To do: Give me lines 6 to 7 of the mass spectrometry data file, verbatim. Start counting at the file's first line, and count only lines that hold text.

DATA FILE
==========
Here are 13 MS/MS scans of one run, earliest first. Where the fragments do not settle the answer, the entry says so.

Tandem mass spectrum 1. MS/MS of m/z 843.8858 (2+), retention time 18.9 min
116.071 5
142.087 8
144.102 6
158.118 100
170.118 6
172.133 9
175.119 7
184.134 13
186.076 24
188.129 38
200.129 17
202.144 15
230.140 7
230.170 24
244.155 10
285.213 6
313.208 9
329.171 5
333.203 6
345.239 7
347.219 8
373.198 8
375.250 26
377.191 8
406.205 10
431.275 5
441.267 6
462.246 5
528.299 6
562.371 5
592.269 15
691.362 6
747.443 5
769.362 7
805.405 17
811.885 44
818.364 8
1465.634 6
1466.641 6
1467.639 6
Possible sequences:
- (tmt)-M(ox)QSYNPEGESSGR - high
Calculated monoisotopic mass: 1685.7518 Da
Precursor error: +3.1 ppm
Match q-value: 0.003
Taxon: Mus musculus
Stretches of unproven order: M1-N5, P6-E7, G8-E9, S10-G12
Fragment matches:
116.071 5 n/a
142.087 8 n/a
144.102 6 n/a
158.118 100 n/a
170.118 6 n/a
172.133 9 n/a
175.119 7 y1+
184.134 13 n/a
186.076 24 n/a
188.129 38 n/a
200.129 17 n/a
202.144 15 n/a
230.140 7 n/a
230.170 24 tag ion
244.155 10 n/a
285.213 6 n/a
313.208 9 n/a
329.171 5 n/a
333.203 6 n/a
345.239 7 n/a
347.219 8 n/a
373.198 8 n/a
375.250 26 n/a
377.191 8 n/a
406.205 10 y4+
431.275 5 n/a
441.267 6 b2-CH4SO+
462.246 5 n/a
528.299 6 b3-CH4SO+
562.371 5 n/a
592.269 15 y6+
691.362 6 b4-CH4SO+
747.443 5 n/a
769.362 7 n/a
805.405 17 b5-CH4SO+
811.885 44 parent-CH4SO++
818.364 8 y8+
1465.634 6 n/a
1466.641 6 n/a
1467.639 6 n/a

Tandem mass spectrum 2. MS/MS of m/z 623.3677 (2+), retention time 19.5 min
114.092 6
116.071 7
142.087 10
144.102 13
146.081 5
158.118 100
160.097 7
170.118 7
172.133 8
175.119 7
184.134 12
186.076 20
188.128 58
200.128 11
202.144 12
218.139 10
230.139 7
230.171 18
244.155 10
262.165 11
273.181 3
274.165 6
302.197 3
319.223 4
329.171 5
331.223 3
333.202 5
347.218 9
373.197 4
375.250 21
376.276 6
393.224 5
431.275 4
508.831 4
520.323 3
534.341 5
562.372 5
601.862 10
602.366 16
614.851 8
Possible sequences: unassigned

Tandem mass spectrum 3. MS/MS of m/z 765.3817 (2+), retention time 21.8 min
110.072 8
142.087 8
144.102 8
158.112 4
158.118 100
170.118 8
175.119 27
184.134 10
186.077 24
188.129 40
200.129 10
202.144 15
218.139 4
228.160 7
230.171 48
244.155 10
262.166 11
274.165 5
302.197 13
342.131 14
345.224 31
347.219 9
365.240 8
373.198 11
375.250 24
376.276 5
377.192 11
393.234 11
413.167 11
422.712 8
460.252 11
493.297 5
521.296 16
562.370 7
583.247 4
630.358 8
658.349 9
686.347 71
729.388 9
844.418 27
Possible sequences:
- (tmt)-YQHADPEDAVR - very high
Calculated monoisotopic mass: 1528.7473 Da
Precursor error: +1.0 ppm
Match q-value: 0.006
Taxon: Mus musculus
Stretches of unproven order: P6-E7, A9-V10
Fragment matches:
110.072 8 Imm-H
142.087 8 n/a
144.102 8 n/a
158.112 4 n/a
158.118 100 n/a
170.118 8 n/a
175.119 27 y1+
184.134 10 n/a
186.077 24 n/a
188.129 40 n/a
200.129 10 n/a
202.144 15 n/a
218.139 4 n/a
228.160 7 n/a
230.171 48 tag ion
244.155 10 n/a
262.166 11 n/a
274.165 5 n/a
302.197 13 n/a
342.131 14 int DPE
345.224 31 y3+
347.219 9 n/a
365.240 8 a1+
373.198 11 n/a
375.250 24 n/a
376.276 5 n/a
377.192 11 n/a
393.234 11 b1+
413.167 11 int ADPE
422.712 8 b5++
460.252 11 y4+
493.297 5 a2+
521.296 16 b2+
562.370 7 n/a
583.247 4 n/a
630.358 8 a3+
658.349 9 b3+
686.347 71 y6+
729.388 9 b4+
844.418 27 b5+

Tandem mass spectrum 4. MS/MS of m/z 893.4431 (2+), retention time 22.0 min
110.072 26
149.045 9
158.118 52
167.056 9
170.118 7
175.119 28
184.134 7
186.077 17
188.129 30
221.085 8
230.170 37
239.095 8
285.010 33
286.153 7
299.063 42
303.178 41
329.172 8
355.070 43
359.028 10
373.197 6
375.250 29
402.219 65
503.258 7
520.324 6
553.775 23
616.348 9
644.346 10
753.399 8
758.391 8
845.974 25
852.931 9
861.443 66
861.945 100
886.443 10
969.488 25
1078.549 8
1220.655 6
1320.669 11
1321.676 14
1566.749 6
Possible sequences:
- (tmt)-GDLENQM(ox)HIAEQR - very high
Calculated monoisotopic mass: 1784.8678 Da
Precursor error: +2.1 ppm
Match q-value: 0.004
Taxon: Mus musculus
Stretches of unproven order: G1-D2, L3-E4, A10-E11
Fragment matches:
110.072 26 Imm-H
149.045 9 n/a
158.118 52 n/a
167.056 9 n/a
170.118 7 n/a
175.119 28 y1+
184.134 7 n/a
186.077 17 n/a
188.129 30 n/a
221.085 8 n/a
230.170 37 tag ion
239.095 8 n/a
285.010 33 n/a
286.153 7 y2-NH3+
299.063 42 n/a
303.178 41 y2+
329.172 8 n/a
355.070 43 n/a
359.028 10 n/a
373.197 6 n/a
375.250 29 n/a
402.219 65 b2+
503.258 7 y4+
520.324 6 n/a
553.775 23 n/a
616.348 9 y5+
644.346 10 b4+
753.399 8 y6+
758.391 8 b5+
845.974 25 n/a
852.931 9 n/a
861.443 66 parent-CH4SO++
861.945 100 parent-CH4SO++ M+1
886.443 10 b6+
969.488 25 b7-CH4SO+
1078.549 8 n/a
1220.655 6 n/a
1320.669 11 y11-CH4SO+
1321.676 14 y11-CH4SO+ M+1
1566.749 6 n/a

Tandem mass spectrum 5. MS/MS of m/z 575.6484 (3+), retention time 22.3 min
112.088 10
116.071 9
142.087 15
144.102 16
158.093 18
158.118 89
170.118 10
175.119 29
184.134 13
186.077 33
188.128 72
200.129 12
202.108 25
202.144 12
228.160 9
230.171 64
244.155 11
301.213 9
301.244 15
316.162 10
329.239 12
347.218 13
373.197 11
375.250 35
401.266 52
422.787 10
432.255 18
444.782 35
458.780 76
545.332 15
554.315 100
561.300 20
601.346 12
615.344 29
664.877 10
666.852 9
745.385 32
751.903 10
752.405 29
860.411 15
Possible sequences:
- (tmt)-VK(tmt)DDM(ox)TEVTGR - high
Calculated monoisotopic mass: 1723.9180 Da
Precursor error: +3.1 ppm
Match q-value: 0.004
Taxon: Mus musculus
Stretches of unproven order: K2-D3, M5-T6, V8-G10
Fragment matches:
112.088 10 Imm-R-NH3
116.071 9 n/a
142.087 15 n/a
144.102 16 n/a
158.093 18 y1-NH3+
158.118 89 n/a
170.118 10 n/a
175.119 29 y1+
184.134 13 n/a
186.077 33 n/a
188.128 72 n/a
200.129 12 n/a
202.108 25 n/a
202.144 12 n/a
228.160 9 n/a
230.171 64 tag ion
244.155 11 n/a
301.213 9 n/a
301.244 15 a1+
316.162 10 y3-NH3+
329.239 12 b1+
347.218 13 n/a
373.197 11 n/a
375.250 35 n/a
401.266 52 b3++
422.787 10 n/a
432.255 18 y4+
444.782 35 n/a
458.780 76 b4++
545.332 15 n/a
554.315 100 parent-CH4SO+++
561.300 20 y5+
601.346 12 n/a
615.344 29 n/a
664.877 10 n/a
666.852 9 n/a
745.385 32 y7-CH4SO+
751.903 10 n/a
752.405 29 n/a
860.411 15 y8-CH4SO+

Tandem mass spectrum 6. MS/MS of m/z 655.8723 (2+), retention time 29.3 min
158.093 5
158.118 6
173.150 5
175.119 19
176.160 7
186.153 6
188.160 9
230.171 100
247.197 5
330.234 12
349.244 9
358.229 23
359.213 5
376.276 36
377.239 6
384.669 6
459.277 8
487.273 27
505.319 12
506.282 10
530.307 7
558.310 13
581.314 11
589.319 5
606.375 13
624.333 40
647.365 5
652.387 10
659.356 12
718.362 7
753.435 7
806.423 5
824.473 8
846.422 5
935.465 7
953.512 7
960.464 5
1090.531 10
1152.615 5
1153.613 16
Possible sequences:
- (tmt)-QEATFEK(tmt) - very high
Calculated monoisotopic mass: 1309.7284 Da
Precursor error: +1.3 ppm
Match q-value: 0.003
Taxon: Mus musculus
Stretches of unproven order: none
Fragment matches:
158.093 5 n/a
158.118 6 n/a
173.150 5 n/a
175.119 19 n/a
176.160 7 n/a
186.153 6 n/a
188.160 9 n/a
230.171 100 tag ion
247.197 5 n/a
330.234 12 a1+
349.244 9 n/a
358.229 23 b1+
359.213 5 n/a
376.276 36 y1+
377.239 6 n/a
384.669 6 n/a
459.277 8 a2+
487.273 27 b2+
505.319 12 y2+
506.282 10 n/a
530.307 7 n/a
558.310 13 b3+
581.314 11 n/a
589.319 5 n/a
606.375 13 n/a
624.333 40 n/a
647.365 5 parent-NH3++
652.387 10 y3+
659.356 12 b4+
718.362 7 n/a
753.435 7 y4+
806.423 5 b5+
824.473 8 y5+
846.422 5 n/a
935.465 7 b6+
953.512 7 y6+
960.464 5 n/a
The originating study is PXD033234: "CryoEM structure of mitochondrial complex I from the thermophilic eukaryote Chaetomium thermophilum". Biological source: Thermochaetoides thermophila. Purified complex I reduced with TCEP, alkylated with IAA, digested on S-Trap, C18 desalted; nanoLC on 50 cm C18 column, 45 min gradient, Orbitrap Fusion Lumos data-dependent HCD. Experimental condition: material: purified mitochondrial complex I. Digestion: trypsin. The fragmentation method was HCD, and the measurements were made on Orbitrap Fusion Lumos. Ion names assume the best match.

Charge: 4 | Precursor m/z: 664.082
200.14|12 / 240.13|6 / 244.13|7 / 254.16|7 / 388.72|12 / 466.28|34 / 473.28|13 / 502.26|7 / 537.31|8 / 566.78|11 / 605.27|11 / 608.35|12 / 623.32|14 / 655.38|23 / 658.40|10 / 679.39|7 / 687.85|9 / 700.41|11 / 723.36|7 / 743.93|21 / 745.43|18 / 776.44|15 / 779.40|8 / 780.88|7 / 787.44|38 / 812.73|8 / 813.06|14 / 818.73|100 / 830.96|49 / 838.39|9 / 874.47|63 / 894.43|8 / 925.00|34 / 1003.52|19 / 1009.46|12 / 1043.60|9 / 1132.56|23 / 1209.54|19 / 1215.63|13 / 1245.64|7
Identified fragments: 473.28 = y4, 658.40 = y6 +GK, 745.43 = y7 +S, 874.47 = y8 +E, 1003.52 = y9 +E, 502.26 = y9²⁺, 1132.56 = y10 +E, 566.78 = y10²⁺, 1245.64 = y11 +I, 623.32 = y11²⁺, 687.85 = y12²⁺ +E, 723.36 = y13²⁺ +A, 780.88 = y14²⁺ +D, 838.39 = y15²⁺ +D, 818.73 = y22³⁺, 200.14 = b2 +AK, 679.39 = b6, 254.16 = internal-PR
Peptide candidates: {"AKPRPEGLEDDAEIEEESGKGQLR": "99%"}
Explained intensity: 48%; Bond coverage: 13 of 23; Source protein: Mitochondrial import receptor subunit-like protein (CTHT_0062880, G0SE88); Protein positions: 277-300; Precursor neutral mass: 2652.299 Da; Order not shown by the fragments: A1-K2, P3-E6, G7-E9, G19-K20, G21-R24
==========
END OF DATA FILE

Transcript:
158.118 100
170.118 6